10e77cb3a2e4841b1767fde5e3154020-2THE BLOOD STONE by Jamila Gavin. Farrar, Strauss & Giroux Books for Young Readers. 352 pages. Published November 2005. $18.00. www.fsgkidsbooks.com

Blood stones. “Diamonds. There’s been more blood spilled over diamonds than any other stone. For all the gold and rubies and pearls and emeralds that abound in that kingdom, it’s still diamonds that count for the most.” The kingdom is that of Shah Jahan of Hindustan in the 17th century. The words are those of an old Dutch sea captain who advises young Filippo Veroneo of the possible dangers ahead for him in The Blood Stone by Jamila Gavin.

Twelve-year-old Filippo of Venice has never known his father, Geronimo, a master jeweler who left for far-off Hindustan in search of wealth and gems. Struggling during his 12-year absence, yet rich in many ways, the Veroneo family possesses a dazzling, expertly-cut diamond. It is this secret diamond, called the Ocean of the Moon, that will ultimately destroy or reunite them. Filippo’s greedy brother-in-law, Bernardo, hungers for the diamond. Thieves and spies attempt to make it their own. It is the only possession worthy of guaranteeing success in an unexpected task ahead.

While Bernardo plots to secure the stone for himself, a mysterious man named Sadiqui Iqbal Khan arrives at the Veroneo house as a representative of Geronimo. Through Khan, the family learns that Geronimo is being held hostage by an Afghan warlord and that Khan has made a vow to free him. He further explains that only the Ocean of the Moon will exact the necessary ransom monies from Emperor Shah Jahan. After much deliberation, Filippo’s older brother, Carlo, decides that Filippo must make the arduous journey with Khan to the palace with the diamond. Filippo’s quest to retrieve his father turns into lesson upon lesson of adaptation and survival while making life or death decisions.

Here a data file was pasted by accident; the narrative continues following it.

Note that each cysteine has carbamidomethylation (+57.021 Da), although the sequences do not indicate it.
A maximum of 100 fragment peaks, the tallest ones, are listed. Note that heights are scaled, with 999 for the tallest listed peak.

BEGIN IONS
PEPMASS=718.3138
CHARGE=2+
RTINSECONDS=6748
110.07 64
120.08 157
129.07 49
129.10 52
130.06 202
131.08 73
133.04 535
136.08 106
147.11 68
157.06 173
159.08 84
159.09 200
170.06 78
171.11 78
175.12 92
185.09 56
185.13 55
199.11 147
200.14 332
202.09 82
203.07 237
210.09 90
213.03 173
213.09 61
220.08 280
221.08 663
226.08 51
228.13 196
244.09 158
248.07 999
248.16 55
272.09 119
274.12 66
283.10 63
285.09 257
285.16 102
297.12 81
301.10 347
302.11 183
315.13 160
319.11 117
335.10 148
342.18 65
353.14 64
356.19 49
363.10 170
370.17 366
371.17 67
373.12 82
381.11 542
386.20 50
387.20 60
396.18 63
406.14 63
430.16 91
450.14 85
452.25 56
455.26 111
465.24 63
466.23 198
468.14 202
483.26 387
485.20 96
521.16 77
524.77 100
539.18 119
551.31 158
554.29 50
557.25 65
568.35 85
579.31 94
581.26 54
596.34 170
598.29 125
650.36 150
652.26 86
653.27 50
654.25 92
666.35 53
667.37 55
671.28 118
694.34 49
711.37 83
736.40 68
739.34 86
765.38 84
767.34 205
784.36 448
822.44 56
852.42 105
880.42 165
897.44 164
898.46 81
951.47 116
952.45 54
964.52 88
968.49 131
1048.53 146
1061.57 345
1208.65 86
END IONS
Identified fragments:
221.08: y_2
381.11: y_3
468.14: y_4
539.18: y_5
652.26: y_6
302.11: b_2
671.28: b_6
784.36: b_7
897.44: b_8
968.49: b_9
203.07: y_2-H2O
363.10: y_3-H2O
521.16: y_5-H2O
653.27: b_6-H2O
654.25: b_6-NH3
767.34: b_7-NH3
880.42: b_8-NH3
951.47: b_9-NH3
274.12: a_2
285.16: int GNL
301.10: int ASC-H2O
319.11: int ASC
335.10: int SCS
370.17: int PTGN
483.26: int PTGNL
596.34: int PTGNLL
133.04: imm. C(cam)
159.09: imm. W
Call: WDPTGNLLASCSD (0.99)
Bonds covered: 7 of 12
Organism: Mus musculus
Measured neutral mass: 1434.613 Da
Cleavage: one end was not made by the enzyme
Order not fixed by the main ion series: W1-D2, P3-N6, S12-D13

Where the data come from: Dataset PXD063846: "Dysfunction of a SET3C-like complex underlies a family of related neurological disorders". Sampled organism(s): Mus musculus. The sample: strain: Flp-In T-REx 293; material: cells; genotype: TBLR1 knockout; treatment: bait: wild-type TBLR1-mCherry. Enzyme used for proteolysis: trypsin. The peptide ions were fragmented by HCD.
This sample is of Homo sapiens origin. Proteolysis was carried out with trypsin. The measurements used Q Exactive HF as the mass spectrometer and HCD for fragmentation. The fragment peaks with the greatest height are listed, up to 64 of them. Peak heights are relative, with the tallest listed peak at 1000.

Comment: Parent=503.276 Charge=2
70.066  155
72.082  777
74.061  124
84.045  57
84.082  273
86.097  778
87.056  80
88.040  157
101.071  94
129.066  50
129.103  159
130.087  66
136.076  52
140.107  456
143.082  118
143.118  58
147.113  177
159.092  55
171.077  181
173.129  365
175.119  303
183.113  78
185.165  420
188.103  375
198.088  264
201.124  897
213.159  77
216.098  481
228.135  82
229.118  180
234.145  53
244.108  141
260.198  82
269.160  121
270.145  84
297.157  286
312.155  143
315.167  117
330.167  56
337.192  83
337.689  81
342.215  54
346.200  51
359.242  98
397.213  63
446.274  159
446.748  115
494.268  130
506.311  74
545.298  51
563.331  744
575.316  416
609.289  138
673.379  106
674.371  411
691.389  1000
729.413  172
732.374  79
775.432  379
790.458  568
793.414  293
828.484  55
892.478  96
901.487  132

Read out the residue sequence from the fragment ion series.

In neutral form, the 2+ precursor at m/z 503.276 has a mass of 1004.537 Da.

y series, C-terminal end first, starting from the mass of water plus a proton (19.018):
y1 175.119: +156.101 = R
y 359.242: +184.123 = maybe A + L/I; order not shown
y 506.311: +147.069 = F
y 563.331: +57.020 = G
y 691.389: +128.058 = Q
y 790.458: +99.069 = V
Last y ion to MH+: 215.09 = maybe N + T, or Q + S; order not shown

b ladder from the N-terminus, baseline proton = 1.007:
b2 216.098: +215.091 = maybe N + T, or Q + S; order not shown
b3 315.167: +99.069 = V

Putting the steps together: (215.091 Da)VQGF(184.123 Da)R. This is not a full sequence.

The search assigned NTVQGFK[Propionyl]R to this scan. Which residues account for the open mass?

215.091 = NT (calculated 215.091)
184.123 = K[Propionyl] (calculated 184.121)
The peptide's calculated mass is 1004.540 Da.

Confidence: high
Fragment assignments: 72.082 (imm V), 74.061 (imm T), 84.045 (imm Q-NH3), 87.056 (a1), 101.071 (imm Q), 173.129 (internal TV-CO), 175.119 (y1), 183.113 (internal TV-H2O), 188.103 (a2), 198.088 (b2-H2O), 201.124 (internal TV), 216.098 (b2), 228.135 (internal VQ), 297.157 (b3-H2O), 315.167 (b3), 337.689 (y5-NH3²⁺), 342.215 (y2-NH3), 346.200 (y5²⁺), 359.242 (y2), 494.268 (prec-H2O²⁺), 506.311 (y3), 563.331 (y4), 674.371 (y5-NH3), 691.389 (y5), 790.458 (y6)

Gavin’s story sweeps the globe from 17th-century Europe to South Asia, showcasing the vibrant city of Venice, the harsh beauty of nature, and the opulence of Shah Jahan’s palace. Stormy seas, desert sandstorms, and shadowy spies provide thrills, action, and adventure. Whether on the streets of his home city, in a desert that shows no mercy, or imprisoned in the palace of an emperor, it is Filippo’s focus of purpose that allows him to grow from a carefree child into a responsible young man. The Blood Stone seamlessly incorporates fantasy with history, family with companions, trials with victories, to yield a tale of human passion, determination, and conviction.

Caution: Fans of Divakaruni’s award-winning The Conch Bearer or Funke’s intriguing The Thief Lord will definitely fall in love with The Blood Stone. All others will find themselves easily absorbed by this gem of an adventure and its clear, honest storytelling. Sharp attention to an age-level hero, bursts of daring-do, and twists and turns of intrigue are certain to captivate one and all.

There is a story—or rumor—that a Venetian jeweler named Geronimo Veroneo was in Hindustan during the 17th century. It is also said that some attribute to him the design of the Taj Mahal. Whether or not that is true perhaps cannot be proven. It does, however, prove to be the basis of a highly enjoyable book for readers aged 12 and beyond.

Jeanne E. Fredriksen reads and writes near Chicago, where she freelances as a copywriter and teaches Creative Writing to children through the Center for Gifted-National Louis University.
Share this: